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Masterchef 4 Recap: WP-24 and Calamari (S4E20)

Hello, Starr-struck citizens of the internet! Since Ben Starr is partaking in his annual pilgrimage to Burning Man, I am doing a temporary takeover of his blog in order to write the MasterChef recaps that so many of you are so fond of.

For those of you that don’t know me, my name is Michael Chen, and I was part of the top 18 during Season 3 of MasterChef. Please follow me on my Facebook, Twitter, as well as my website at www.mc3michael.com! Let’s get the usual legal disclaimer out of the way: (PLEASE NOTE: This blog contains the crazed rants of a former MasterChef survivor who has practically no inside knowledge of how this season was produced.  It’s not fit to be read by anyone.)

Once again, we are back at 6 contestants (I almost clicked on the wrong episode on Hulu when I tried to watch it!). This time, it’s another team challenge, one that is notorious for driving contestants up the wall. I foresee a lot of Gordon Ramsay screaming at the contestants to get a grip, which as Ben has mentioned in previous blogs, is the WORST way that you can get a kitchen back on track. From my experience working and staging in many excellent, busy restaurants, the best kitchens run off of quiet, efficient communication. Any amount of screaming just frazzles everybody and causes chaos, rather than accomplishing its purpose of getting a station back on track.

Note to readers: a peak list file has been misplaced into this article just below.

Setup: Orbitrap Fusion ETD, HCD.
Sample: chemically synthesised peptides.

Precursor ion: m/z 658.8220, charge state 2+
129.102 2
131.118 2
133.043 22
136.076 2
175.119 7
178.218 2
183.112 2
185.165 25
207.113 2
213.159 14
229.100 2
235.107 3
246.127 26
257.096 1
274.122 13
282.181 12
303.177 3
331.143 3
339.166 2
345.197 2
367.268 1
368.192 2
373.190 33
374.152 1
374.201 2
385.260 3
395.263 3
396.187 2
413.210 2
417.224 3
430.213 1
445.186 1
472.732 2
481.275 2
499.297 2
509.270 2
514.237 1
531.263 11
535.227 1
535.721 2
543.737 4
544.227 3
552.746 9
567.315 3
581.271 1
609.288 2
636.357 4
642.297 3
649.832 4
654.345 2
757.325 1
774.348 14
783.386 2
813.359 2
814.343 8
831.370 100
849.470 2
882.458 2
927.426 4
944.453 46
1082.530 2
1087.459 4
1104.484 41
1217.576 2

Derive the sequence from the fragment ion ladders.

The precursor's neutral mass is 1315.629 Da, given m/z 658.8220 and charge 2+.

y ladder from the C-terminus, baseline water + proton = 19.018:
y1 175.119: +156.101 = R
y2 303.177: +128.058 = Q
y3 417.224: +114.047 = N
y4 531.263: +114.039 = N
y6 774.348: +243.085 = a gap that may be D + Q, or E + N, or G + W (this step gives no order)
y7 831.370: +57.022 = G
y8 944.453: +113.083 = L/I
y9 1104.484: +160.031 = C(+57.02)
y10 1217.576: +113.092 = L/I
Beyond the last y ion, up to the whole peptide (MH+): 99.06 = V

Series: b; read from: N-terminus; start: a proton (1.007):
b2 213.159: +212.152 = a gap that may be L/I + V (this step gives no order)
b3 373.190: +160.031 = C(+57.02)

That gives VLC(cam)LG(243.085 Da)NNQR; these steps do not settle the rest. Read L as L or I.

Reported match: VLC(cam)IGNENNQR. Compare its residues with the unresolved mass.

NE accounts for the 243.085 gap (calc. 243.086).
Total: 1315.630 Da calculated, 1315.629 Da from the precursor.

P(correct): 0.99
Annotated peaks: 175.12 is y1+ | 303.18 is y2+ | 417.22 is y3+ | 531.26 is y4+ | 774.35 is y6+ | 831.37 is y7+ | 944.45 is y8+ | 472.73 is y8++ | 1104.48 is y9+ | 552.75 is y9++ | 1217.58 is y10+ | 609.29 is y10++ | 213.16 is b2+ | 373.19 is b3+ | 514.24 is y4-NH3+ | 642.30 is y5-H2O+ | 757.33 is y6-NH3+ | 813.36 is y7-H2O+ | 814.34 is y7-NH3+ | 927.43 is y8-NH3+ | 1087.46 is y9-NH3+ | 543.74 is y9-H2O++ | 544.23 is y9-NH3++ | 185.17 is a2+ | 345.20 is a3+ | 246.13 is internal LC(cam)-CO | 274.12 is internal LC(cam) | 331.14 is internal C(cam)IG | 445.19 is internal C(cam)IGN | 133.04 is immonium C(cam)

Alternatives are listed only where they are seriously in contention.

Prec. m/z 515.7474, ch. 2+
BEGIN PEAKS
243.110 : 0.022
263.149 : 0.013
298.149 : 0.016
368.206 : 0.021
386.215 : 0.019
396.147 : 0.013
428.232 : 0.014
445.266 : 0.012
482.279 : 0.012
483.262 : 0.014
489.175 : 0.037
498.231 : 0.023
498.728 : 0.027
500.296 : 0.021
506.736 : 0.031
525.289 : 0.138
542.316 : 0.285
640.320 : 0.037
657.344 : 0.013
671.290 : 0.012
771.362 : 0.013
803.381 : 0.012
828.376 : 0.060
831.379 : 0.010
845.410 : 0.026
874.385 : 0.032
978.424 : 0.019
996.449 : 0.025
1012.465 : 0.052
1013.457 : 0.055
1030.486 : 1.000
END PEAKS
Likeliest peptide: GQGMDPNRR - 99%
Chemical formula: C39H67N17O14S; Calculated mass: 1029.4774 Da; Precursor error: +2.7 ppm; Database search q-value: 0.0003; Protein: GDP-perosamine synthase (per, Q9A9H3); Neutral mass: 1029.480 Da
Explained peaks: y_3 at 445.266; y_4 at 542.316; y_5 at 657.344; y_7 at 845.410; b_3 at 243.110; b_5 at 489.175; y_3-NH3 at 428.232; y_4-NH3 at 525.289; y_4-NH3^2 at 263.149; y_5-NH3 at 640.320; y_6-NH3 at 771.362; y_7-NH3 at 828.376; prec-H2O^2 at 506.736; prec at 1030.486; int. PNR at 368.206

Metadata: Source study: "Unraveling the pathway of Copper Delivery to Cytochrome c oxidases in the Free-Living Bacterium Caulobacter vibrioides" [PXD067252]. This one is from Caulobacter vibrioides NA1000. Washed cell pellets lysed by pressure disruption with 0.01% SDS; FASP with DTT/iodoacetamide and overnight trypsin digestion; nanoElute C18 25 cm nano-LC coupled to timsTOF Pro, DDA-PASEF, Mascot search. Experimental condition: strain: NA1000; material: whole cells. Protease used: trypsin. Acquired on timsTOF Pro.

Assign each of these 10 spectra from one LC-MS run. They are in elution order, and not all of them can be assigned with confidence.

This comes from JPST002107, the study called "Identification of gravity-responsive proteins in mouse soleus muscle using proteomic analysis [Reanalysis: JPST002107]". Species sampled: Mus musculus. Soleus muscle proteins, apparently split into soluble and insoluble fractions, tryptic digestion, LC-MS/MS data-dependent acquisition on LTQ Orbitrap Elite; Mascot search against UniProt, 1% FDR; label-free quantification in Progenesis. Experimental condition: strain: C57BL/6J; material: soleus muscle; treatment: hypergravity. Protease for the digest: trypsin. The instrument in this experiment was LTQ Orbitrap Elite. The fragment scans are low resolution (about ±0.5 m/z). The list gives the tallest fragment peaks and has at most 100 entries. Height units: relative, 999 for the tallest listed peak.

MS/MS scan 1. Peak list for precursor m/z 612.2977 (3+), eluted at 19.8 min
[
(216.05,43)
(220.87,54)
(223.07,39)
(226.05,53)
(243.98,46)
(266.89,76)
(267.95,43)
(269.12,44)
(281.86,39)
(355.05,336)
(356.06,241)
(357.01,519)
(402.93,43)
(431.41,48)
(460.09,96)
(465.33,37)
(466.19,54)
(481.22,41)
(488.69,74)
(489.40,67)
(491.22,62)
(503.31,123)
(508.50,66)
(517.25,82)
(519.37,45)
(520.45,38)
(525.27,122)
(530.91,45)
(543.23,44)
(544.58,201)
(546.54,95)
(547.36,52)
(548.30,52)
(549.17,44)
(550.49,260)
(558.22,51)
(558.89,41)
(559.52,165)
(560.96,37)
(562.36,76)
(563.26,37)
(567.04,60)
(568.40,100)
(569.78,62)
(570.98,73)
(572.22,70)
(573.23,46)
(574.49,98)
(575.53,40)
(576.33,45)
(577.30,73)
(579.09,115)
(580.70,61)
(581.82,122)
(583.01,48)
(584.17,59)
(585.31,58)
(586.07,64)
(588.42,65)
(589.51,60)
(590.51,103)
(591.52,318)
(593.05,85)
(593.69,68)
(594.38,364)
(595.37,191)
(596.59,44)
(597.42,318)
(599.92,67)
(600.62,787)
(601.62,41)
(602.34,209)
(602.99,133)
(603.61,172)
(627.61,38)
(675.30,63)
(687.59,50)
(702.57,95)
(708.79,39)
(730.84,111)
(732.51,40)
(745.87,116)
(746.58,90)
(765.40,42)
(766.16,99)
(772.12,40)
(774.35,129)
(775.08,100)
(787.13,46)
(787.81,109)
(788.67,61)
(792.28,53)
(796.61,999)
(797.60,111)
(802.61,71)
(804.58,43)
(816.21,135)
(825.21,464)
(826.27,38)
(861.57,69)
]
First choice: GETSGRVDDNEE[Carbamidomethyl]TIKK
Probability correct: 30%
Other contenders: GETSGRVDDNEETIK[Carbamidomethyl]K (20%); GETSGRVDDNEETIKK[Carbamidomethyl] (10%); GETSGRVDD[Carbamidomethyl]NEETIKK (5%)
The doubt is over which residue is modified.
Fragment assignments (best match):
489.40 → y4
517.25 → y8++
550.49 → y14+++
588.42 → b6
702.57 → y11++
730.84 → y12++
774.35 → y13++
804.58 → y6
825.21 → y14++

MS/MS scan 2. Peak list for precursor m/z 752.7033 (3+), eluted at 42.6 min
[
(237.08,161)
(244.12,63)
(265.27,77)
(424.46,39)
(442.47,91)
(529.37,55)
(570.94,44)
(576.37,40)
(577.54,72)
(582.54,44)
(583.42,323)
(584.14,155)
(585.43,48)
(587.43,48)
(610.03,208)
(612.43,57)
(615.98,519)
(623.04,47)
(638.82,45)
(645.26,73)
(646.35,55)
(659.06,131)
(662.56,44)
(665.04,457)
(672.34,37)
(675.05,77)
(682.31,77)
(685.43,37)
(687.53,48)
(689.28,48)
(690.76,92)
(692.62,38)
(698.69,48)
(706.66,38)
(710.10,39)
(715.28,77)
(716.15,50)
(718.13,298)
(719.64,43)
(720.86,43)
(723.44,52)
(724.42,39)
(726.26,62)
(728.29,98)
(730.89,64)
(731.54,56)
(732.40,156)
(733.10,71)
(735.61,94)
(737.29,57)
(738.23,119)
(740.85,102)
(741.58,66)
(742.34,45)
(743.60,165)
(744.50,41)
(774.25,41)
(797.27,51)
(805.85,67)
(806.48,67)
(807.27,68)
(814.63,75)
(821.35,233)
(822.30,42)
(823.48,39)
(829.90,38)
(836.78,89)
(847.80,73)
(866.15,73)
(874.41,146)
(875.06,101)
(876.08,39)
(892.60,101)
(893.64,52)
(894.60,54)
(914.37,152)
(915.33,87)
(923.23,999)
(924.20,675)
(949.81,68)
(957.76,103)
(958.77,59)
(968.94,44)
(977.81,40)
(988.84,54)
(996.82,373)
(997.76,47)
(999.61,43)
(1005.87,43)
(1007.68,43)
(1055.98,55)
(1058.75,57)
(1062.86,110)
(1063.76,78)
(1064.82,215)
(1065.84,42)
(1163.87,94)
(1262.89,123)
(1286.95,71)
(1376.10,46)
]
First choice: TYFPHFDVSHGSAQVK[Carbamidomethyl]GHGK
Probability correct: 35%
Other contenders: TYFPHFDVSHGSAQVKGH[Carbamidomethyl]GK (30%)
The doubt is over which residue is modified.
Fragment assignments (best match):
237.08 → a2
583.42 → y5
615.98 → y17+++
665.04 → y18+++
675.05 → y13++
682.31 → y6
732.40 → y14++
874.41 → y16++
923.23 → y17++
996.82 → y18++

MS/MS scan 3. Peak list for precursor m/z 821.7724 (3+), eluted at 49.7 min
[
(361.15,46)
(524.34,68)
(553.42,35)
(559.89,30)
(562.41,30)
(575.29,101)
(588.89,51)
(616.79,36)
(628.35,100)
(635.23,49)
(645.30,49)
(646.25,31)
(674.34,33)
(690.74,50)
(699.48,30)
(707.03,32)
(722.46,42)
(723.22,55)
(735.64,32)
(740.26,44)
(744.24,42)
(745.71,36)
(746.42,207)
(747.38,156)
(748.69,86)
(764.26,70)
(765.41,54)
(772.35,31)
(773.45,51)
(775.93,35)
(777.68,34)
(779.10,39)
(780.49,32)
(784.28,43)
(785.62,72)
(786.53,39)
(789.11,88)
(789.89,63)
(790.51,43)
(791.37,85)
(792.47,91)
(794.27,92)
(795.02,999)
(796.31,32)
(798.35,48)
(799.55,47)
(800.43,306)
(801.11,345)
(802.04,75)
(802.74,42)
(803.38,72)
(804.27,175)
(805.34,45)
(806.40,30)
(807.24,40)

So we get to the intro, and see a shot of poor Krissi on the verge of hyperventilating and throwing up at the thought of being up on top of a skyscraper. The judges arrive on a helicopter (WTF is with helicopters and reality TV? Such an overused gimmick), and inform the contestants that today is they are going to take over WD-40 WP24 (seriously though, did anybody elase instinctively think about the magical lubricant/solvent?). While not personally familiar with the restaurant, Wolfgang Puck is one of the most well known chefs in the country, so it will be a challenge for the contestants to produce food that is worthy of his enormous reputation.

It cracks me up to hear Bri talk about Krissi, knowing the kind of sisterly love-hate relationship they have in real life.

This challenge is right up my alley. I’m very familiar with traditional Chinese food, and the techniques used to prepare the dishes. how many Western cuisines intentionally “cook” eggs into a sauce to form little egg drop ribbons? Just the sight of that brings back many food memories from growing up.

Shumai are a variant of Chinese dumplings. They have an exposed top, and are always steamed. The skin more closely resembles a thin, delicate wonton skin than a sturdy, slightly chewy dumpling skin. The shumai looks like the most difficult dish to execute, because the contestants have to make the sauce (which can be delicate with the starch slurry and the egg), prep and wrap the shumai into the proper shape (which required finger dexterity), and keep track of the orders in the steamer, making sure each shumai stays in for precisely 7 minutes (overcooking will lead to a mushy wrapper, undercooking will lead to Ramsay’s favorite word: RAAAAAAAWWWWWRR).

To continue reading my recap, please head over to MY blog at www.mc3michael.com!

Feel free to discuss and let me know what you think, either on my blog or right here down below, as I have access to Ben’s site and can participate in discussions in either medium. Let me know how I did, and how my writing compares to Ben’s! :).